Meal Plans for Weight Loss
There’s a growing number of new diets that promise health and weight loss, from paleo to vegan to peganism. Whichever you choose, it’s important to track your nutrition to ensure you’re getting the right nutrients.
A Mediterranean diet could lower the risk of heart disease in women by 24 percent, new research says.
It’s the first such analysis of the possible link between a Mediterranean-type diet and cardiovascular disease that focuses on women, the authors say.
Heart disease is the leading cause of death globally, according to the World Health Organization, and in the United States, it is the No. 1 killer of women, the Centers for Disease Control and Prevention says.
It is often seen as a male problem, but coronary heart disease kills more than twice as many women as breast cancer in the United Kingdom each year, said Victoria Taylor, a senior dietitian at the British Heart Foundation, who was not involved in the study.
The research analyzed 16 studies and found that women who follow a Mediterranean diet more closely than others had a 24 percent lower risk of cardiovascular disease. They also had a 23 percent lower risk of mortality, said the report, published Tuesday in the peer-reviewed medical journal Heart.
The report, led by researchers at the University of Sydney, describes the diet as high in unprocessed plant foods and low in red or processed meat and dairy. It also features whole grains, vegetables, fruit and nuts — and extra virgin olive oil as the preferred main source of dietary fat.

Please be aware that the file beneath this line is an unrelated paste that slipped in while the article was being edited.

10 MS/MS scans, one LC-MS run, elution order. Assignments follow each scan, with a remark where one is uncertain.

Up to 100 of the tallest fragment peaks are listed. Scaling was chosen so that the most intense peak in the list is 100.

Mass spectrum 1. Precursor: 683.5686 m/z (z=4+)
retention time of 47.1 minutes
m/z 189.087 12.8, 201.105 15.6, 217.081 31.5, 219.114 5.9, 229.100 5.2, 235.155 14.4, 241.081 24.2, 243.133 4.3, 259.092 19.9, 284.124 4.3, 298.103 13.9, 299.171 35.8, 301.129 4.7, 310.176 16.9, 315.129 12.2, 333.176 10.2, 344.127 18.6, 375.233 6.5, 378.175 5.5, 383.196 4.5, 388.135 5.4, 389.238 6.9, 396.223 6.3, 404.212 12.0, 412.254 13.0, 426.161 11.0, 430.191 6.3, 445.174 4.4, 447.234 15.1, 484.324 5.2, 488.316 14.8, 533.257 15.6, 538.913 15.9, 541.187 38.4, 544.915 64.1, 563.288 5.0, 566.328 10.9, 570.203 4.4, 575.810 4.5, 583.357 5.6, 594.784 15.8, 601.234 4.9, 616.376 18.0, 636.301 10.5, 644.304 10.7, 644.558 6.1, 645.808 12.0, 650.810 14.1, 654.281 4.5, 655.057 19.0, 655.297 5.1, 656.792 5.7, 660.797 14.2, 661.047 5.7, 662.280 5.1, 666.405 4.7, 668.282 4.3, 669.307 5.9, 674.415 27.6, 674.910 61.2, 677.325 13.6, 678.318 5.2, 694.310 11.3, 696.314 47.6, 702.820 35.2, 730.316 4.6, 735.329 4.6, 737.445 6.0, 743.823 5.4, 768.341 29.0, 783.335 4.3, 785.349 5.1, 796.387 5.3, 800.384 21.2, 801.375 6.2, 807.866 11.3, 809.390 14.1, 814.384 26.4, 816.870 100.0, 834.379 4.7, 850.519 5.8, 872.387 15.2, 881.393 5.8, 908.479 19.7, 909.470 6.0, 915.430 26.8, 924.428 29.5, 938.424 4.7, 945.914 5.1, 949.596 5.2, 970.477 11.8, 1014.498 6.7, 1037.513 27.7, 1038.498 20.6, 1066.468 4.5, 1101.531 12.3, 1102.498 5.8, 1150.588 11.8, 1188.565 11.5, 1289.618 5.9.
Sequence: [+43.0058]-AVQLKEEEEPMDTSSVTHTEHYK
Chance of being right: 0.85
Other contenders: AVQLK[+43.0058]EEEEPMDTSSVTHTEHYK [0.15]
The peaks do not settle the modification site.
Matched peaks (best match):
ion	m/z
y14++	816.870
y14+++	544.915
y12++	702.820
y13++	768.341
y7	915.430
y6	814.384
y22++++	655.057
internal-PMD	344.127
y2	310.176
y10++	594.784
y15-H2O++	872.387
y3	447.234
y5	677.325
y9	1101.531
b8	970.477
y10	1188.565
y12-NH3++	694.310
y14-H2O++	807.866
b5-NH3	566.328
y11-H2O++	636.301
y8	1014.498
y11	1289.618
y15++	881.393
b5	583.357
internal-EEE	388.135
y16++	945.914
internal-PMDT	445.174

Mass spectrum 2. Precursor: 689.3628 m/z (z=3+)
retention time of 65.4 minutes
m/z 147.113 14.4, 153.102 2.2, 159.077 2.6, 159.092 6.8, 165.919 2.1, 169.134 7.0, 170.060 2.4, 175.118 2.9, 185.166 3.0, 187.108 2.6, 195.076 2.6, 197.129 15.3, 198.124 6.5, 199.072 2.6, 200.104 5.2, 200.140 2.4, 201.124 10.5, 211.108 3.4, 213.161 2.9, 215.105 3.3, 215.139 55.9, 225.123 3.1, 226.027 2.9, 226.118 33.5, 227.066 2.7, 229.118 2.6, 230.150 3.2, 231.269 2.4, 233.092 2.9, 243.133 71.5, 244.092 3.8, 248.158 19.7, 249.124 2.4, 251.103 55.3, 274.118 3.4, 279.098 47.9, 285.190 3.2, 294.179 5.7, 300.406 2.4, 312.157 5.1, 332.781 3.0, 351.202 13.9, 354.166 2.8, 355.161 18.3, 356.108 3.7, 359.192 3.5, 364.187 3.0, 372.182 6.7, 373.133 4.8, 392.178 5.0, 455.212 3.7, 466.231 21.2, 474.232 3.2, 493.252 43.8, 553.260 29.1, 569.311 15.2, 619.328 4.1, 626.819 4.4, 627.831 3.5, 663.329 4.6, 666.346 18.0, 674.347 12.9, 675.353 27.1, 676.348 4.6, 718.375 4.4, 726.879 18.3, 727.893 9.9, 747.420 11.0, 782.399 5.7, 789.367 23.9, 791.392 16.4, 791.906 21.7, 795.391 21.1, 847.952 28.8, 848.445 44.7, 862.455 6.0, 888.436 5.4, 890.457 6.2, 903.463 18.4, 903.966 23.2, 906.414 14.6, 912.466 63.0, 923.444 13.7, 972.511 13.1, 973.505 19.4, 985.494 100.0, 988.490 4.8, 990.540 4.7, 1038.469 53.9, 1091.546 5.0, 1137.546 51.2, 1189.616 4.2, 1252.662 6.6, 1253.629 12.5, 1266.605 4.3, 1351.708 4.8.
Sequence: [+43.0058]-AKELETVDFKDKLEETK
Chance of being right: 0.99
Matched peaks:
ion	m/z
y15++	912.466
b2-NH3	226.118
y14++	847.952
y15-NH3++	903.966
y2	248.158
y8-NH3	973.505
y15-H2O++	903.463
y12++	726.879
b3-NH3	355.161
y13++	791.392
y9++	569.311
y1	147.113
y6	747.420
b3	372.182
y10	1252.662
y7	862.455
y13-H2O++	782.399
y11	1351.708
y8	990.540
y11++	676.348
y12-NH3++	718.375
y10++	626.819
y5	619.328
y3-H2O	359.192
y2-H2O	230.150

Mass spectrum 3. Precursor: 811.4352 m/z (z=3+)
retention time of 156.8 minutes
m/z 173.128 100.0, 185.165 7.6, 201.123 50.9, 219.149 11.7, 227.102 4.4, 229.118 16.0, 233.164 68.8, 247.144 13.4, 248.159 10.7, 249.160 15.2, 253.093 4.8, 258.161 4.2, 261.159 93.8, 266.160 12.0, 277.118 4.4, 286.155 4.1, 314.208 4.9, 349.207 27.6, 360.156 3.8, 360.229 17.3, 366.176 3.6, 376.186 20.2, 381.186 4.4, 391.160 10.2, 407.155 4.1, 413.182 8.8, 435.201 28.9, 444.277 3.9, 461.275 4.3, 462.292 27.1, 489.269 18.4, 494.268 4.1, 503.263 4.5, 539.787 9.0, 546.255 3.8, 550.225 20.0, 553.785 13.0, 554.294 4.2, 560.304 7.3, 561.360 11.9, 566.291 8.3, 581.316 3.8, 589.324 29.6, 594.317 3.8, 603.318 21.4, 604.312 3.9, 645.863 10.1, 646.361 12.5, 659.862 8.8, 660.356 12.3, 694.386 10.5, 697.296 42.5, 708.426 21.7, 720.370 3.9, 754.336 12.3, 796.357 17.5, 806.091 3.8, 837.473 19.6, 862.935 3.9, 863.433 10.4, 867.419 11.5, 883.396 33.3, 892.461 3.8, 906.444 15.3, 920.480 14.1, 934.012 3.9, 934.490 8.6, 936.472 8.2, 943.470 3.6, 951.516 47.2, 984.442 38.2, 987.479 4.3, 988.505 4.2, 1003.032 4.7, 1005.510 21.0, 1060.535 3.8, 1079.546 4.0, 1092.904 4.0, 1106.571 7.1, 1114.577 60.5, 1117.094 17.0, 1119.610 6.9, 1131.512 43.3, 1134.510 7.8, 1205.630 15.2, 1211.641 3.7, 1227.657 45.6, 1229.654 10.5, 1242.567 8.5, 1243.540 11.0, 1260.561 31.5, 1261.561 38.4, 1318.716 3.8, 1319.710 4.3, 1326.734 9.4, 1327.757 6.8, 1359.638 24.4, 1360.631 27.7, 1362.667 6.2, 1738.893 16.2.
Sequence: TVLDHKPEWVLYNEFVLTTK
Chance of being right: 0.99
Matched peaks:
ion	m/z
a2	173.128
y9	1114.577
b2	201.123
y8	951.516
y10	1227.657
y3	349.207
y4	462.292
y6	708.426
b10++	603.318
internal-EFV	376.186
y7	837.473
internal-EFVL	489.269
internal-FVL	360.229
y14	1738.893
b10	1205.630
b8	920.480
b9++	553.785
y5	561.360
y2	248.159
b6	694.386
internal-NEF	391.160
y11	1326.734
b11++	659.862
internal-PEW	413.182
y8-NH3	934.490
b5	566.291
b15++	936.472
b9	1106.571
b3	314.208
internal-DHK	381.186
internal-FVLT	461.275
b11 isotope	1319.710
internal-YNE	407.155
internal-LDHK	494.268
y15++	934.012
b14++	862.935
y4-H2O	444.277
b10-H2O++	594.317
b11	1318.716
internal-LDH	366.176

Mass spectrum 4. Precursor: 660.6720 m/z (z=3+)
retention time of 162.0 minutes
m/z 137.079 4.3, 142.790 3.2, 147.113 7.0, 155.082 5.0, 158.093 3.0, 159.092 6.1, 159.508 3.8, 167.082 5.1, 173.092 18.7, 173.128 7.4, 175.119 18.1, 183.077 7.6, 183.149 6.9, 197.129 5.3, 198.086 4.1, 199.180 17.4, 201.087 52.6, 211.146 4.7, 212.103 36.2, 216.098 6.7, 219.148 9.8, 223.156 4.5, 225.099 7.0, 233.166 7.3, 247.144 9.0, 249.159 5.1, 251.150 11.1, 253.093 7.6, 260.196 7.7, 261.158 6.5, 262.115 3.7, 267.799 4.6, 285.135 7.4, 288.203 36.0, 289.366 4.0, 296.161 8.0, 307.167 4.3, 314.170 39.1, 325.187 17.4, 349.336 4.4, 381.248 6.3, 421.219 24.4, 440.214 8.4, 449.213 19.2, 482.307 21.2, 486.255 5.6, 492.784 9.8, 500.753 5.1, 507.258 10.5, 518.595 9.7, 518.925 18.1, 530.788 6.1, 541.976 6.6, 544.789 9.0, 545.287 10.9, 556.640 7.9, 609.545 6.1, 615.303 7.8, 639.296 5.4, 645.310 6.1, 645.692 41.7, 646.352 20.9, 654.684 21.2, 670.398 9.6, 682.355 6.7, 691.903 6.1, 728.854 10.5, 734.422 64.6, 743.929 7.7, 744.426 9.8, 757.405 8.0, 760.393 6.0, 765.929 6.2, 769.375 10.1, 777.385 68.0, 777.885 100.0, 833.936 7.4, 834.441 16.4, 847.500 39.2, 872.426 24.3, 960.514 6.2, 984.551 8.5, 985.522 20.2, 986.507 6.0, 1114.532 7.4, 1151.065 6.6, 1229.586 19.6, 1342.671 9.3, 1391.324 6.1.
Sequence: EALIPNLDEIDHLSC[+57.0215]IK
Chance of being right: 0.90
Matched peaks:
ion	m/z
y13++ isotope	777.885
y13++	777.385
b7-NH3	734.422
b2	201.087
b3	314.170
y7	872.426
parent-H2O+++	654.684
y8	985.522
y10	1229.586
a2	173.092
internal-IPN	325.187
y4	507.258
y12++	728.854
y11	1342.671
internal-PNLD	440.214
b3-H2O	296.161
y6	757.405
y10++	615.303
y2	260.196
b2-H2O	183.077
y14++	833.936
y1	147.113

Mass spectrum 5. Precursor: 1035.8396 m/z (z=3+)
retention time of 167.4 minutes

The challenge of caring for women’s hearts
While studies have looked at the impact of such diets on cardiovascular diseases, this has not typically centered on women, the authors said.
“So this really confirmed that a Med diet was equally beneficial in women as it has been known to be in men,” Sarah Zaman told Australian TV. She is one of the authors and an associate professor at the University of Sydney’s Westmead Applied Research Centre.
The researchers acknowledged the limitations of their work, including that the studies were largely observational and dependent on self-reporting of food intake. They said, however, it “highlights the need to include sex specific analysis in research and translate such findings into clinical practice guidelines.”
The observational studies meant they could not show cause and effect, and the reliance on self-reporting is “a regular problem with dietary studies that can affect reliability of results,” Taylor said in an email. Nonetheless, “sex-specific research like this is vital for reducing the heart disease gender gap and improving women’s care,” she said.
“It’s long been known that eating a Mediterranean-style is good for your heart, but it’s encouraging to see this research suggest that when we look at women separately from men, the benefits remain,” Taylor said.
Sign up for the Well+Being newsletter, your source of expert advice and simple tips to help you live well every day